Twenty-some years ago 5,000 New England hockey fans gathered at a Connecticut coliseum for a match. Ultimately winners were congratulated, losers consoled, and all went home into a snowy night. The next morning the coliseum had a very different look: it was less than half its earlier height.
Scene of the Crime
The roof had collapsed, at many points touching the tops of the seats. Providentially the building was empty at the time and there was also no fire. Had the collapse and a fire occurred during the match, upwards of a thousand people could have died, making it the largest peace-time disaster in U.S. history.
The roof was supported by what is called a space frame, which rather resembles a gigantic spider web. The frame is a welded steel structure of plates, angles, tees, and other forms. One advantage of the space frame is that it gives unobstructed views—very unlike the old Boston Garden.
The collapse had twisted and torn this inch-thick steel like so much papier mache and, importantly, had torn out many of the welds. The figure shows some of the twisting and tearing that occurred. (The torch cuts made after the collapse.)
The coliseum was city-owned, and the city fathers were understandably perturbed when a prized landmark of their city transformed itself into a twisted pile of rubble. The city set about suing those involved in the collapse, and those being sued hired experts. I was hired by the insurer of the architect. Early analyses had claimed design flaws caused the collapse, so the architect and his insurer were in a difficult position.
The experts spent several days crawling over, under, and around the collapsed roof. The design experts with my client proposed that the collapse was due to the buckling of a member due to compressive stresses. But why would the member buckle? Yes, there was snow, but the roof was designed for a snow load. Could the cold weather have embrittled the steel? Could the welds have been inadequate? I explored these questions at Cambridge-area laboratories.
Toughness in steels is commonly measured by the Charpy V-notch test. A tough steel absorbs a lot of energy before fracturing. At low enough temperatures steel becomes brittle and absorbs little more energy than a ceramic. Steels are best used at temperatures where they absorb a lot of energy in fracturing.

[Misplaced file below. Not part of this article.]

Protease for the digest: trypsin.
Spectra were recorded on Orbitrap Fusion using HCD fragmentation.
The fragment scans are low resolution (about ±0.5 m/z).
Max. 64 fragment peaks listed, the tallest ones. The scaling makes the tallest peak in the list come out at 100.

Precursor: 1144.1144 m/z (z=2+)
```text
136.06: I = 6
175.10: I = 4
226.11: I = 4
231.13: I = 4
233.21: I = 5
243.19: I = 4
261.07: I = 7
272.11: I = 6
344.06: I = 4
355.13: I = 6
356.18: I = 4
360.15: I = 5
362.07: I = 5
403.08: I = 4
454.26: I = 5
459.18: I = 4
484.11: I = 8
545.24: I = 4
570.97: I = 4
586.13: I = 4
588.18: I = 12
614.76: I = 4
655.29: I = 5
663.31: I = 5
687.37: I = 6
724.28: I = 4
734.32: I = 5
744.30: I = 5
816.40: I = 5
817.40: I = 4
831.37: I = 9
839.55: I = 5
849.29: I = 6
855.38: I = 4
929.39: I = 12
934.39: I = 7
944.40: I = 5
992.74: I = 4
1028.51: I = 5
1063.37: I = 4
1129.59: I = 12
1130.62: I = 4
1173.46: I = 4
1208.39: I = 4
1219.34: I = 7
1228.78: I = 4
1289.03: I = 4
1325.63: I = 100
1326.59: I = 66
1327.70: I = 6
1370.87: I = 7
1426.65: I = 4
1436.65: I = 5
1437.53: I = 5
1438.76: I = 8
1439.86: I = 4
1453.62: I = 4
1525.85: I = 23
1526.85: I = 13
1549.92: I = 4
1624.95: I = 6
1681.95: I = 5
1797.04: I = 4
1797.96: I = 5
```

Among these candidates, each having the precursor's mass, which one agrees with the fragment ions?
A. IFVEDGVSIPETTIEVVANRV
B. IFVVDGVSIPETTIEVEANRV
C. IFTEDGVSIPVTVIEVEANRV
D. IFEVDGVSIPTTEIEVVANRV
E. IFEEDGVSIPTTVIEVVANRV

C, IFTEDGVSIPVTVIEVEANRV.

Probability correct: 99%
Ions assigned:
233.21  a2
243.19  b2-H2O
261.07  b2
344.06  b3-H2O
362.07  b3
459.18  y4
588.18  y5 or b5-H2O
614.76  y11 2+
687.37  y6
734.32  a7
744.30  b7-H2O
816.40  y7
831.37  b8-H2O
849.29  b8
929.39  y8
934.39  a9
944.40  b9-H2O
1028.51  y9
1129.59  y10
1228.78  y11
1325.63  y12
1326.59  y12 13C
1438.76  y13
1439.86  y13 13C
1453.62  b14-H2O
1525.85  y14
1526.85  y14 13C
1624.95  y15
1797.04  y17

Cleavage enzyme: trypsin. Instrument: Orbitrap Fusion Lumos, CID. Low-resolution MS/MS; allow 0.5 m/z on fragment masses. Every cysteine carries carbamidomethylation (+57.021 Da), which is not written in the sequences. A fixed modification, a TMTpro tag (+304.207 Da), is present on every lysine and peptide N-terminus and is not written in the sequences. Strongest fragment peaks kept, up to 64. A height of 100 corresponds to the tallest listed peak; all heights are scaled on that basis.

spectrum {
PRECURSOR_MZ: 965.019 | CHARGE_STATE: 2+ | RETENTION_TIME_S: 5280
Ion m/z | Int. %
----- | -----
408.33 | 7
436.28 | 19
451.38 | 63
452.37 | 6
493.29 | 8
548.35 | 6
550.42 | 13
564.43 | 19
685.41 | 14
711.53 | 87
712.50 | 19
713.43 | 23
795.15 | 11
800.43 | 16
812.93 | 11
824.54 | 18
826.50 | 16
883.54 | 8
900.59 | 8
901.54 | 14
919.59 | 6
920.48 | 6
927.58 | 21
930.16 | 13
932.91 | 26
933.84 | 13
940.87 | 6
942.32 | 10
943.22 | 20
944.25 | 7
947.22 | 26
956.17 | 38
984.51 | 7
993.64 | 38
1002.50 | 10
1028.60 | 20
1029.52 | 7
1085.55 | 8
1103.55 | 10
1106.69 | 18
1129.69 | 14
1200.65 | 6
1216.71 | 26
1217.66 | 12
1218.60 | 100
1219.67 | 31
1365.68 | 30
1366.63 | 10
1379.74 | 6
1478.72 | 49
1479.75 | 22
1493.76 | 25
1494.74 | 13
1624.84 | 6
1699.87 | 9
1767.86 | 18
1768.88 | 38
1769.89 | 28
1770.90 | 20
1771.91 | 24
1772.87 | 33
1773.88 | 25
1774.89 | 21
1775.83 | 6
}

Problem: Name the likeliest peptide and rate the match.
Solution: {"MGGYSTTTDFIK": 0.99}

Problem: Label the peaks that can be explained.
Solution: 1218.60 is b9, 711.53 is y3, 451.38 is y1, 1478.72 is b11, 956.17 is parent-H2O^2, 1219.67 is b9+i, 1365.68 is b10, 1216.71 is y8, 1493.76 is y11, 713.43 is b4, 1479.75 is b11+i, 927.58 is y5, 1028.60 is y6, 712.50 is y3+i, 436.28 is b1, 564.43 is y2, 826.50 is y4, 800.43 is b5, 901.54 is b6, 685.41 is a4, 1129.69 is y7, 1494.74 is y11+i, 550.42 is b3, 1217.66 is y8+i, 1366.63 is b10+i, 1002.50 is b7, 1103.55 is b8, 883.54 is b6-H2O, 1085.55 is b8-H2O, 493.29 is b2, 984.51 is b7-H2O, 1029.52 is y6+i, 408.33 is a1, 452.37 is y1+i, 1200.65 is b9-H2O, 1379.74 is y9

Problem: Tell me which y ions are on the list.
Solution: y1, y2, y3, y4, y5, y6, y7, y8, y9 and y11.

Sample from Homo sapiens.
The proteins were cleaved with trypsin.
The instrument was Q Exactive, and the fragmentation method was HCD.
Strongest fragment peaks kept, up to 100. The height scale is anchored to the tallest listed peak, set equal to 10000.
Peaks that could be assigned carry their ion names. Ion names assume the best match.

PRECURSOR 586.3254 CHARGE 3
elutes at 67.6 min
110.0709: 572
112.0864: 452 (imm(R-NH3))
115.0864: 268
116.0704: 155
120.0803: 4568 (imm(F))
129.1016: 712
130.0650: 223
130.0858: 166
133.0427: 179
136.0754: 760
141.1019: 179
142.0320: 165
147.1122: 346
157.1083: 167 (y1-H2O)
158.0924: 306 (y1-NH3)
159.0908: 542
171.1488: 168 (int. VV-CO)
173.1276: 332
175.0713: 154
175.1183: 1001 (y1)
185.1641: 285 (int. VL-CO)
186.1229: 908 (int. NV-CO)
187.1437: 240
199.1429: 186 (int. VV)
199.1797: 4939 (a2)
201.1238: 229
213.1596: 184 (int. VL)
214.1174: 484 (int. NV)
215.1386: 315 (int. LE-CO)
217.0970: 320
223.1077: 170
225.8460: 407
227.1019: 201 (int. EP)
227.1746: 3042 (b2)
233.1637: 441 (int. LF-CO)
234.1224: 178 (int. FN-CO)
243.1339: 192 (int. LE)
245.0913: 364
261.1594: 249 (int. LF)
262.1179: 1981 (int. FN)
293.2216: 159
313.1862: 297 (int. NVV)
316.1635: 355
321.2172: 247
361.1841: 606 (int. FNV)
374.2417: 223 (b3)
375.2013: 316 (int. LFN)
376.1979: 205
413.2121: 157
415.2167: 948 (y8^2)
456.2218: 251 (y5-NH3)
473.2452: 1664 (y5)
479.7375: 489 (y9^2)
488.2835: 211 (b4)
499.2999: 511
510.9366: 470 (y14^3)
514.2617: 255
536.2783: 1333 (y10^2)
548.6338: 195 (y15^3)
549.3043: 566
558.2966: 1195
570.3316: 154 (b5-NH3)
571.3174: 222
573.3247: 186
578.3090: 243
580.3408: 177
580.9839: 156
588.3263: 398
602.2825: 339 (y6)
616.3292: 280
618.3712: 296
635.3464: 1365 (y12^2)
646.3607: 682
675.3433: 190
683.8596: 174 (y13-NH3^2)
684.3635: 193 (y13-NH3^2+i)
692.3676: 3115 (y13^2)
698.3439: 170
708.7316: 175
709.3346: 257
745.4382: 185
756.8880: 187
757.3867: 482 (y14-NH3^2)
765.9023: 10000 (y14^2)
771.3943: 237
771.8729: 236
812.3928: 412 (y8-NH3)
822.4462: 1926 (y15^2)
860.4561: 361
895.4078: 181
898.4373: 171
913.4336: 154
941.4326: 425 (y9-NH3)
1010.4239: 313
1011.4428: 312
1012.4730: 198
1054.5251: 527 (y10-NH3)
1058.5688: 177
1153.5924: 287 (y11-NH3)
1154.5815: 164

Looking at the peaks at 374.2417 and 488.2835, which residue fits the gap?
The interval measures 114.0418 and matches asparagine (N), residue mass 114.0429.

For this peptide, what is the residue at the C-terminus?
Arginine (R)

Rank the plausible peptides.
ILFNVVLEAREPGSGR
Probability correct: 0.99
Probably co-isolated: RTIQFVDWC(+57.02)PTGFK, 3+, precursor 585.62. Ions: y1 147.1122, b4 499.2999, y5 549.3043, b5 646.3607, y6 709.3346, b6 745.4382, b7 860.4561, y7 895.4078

The Smoking Gun
Toughness testing was done at 32F to match conditions at the time of the collapse. The steel specimens showed good toughness. I enlisted the help of a welding expert at MIT in examining the welds. The metallurgical quality of the welds was acceptable, but the sizes struck us as a bit small, considering the thickness of the steel. Welds are supposed to be stronger than the material welded.
I reported that the steel had adequate toughness. This was not good news, as the insurer hoped to shift blame to the steel maker and fabricator. I drew attention to what seemed to be light welds, but my client did not seem that interested. In any case my job concerned the quality of the welds. Whether or not the welds were heavy enough to serve their purpose is the realm of the design engineer. At that point I exited the case.
The city's insurer paid $14 million for the loss. The cost of a new structure with a conventional roof was $27 million. I never learned how the case came out, though I suspect all the involved parties chipped in a share.
A decade or so later I worked with the architect's attorney on a different case. He told me that a later expert had found evidence of fatigue on the fracture surfaces. Any such report was bogus. I examined numerous fracture surfaces and found none of the polishing and striations that go with fatigue failure. The fractures were all of the rough, fibrous sort characteristic of ductile failure by sudden overload. Fatigue, which only occurs under repetitive loading, simply was not a factor.